Home' The Wellingtonian : April 19th 2012 Contents 10 THE WELLINGTONIAN, APRIL 19, 2012
NZ Academy of Fine Arts, 1 Queens Wharf
Across the quay from the Intercontinental Hotel
10am -- 5pm, Monday -- Sunday.
Ph (04) 499 8807 • w ww.nzafa.com
on the waterfront
Solo 33: 14 - 29 April 2012
TEN ARTISTS TAKE TEN METRES
Jane Blackmore, Ode to Love
Jane Blackmore, Ode to Love
The loneliness of a goalie
Joseph Romanos talks
to All Whites and
Phoenix goalie Mark
Paston about his
famous save against
Bahrain, why he doesn't
join in goal celebrations
and the 2010 World
Cup in South Africa.
Mark Paston: ''You get home and they [the kids] don't really care if you've let one in or not.''
Did you always want to be a
I didn t start out as a goalie. I
was a centre back. I grew up in
Hawke s Bay and when I was 14
the rep coach needed someone to
fill in as reserve goalie. I had the
height and he picked me. I
suppose he liked what I did
because that s where I stayed.
Is a goalie's lot a lonely one?
It can be, especially if you re not
playing well. It takes a special
type, especially at the higher
levels. You can t make too many
mistakes and when you do, you
have to be able to deal with that
side of things. In some games you
don t do anything. They are the
hardest games. When you re being
pummelled with shots, it s easier
because you re involved.
It always seems a bit unfair
to me. Goalies get far more
criticism than praise.
Speaking as a goalie, I d agree!
You make 20 good saves, then
miss one and that s the one people
Do you feel left out when
your team scores a goal and
everyone else is rushing
I don t get into all that. I d be
afraid that if I rushed all the way
to the other end of the field to join
in, they d be finished by the time
I got there!
You always seem very calm.
I suppose I am, but maybe not
so much behind the scenes. As you
get older you realise there s only a
certain amount you can control
and there s no point in getting
In a penalty shootout, who is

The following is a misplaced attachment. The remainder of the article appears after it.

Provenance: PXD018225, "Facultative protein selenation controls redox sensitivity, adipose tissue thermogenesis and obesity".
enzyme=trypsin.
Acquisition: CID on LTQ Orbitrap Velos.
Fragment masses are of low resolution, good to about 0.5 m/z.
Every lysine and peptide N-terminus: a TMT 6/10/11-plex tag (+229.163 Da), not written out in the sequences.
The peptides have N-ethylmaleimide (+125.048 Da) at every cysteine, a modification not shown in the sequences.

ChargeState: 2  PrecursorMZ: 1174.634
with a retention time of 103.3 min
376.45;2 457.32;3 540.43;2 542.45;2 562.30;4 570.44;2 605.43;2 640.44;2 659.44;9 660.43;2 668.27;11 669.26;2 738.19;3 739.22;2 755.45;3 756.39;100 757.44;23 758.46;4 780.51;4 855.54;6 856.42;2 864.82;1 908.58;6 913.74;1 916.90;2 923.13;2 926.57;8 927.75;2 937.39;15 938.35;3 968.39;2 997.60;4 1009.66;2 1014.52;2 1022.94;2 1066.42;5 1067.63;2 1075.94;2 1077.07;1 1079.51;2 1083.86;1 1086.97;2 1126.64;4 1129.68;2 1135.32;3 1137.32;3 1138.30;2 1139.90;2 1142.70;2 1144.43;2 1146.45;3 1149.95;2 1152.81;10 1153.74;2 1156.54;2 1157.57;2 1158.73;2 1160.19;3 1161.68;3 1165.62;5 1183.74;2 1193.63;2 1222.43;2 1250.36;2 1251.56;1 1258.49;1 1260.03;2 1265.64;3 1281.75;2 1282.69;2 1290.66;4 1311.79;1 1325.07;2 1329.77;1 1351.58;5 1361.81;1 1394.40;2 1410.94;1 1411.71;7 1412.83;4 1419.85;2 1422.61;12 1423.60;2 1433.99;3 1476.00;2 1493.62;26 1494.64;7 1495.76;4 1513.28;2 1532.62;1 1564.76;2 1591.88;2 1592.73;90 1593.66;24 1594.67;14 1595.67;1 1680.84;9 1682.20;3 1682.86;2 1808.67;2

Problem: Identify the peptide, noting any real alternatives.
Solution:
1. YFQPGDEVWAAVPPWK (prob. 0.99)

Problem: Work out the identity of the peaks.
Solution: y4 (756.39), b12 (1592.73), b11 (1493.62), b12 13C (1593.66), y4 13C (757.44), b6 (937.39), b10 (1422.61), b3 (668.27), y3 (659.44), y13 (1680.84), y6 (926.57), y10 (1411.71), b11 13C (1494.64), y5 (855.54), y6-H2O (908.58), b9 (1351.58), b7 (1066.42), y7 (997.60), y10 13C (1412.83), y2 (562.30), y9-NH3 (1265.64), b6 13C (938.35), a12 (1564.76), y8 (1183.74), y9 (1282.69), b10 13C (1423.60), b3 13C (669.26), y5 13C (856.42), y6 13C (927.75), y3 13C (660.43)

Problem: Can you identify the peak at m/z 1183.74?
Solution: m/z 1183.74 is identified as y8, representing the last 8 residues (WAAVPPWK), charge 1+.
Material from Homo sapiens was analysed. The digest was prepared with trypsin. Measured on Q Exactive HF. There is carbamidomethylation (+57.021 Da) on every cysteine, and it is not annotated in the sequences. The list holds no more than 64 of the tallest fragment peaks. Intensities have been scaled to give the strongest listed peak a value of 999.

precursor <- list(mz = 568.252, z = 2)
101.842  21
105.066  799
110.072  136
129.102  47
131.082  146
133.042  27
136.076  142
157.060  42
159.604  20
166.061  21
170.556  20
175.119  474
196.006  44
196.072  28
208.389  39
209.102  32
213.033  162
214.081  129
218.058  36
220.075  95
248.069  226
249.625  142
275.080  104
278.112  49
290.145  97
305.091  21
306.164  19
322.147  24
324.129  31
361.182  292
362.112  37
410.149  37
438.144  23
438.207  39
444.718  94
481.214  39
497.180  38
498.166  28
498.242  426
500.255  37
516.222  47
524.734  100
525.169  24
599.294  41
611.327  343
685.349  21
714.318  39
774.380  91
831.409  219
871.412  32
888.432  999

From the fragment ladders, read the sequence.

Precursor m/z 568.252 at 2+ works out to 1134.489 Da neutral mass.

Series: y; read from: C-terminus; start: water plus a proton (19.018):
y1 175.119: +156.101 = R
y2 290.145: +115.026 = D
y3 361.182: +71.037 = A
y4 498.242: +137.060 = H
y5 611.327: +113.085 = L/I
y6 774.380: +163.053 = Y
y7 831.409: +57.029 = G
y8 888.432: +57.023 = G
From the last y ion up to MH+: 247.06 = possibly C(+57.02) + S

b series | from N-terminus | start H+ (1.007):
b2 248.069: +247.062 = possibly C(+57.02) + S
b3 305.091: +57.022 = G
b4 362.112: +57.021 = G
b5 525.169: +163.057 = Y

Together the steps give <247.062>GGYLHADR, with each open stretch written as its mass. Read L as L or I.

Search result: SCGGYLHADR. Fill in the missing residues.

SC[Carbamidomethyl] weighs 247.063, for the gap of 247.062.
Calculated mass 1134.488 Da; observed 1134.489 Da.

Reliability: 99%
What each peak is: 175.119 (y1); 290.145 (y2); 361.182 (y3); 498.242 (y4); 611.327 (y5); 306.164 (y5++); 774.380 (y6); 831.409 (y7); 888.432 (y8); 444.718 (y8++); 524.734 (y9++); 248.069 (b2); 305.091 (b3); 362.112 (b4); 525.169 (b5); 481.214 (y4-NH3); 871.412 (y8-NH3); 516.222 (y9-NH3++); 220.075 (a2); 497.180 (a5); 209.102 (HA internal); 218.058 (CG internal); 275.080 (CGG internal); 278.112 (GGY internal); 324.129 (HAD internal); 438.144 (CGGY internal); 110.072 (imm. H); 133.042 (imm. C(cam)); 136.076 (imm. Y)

the pressure on -- the goalie or
The kicker, definitely. Any
saves are a bonus.
You're most famous for
saving the penalty in the
Bahrain World Cup qualifying
game in Wellington. That got
the All Whites to the World
Cup. Is that mentioned much?
It does get brought up from time
to time. I just had a feeling and
guessed right. It felt great to save
it, of course, but my first reaction
was to get on with it. It wouldn t
have been much use if I d let one
That match was a huge
occasion in New Zealand
sport. Did you feel the pres-
In the buildup, the pressure
was there, but once you step over
the line you re in a bubble, focus-
ing on performing. I block out the
crowd. I know they re there, but
I m concentrating on my own per-
In hindsight, it was a bit of a
miracle you went to South
Africa for the World Cup
It was in a way. During the pre-
vious World Cup, I d been in
Tahiti on honeymoon. I was think-
ing about giving away top football,
then got a call-up from the
Knights. That led to the Phoenix,
then the All Whites. Then Glen
Moss, our No 1 goalie, got sus-
pended, so suddenly I was the All
Whites top goalie. Then I broke
my leg, straight after that
Bahrain game actually and it was
a scramble to be fit in time for the
How about the finals?
Everyone talks about the Italy
game, but I thought my perform-
ance against Paraguay was better.
It s nice to keep a clean sheet. We
just couldn t score. Everyone was
disappointed, which you wouldn t
have expected a few weeks earlier.
You've had an odd New Zea-
True. I made my debut in
Indonesia in 1997. A lot of top
players were unavailable so Joe
McGrath [the coach] asked me. I
was snowboarding at the time, but
when you re 20 you don t turn
down a chance like that. It was a
shambles, really. Bad prep-
aration, a second-string team, an
amateur se tup. It would never
happen now. We got beaten 5-0
and it set some of the young guys
careers back. I didn t play for New
Zealand again for several years.
How have you enjoyed the
It s been really good. We re all a
bit gutted to be out of the play-offs
earlier than we would have liked.
There s a nice atmosphere at the
club. The guys know each other
well and we like playing at the
stadium. The Yellow Fever
supporters are great.
You played professionally
for three clubs in Britain. Was
that a good experience?
Not as good as it could have
been. I got injured three years in
a row and needed three
operations, so didn t play much.
The crowds were big and noisy
and enthusiastic. As a goalie I was
expected to do a lot more long
kicking than I was used to and it
led to my injuries.
I see you've got a couple of
Yes, we have a 21G2-year-old and
a one-year-old. They give you dif-
ferent priorities. You get home
and they don t really care if you ve
let one in or not.
Do you like Wellington?
It s different to Hawke s Bay,
where there s more sun, less wind
and it s a lot flatter. But Welling-
ton has character. Things are
close and there s a nice feeling of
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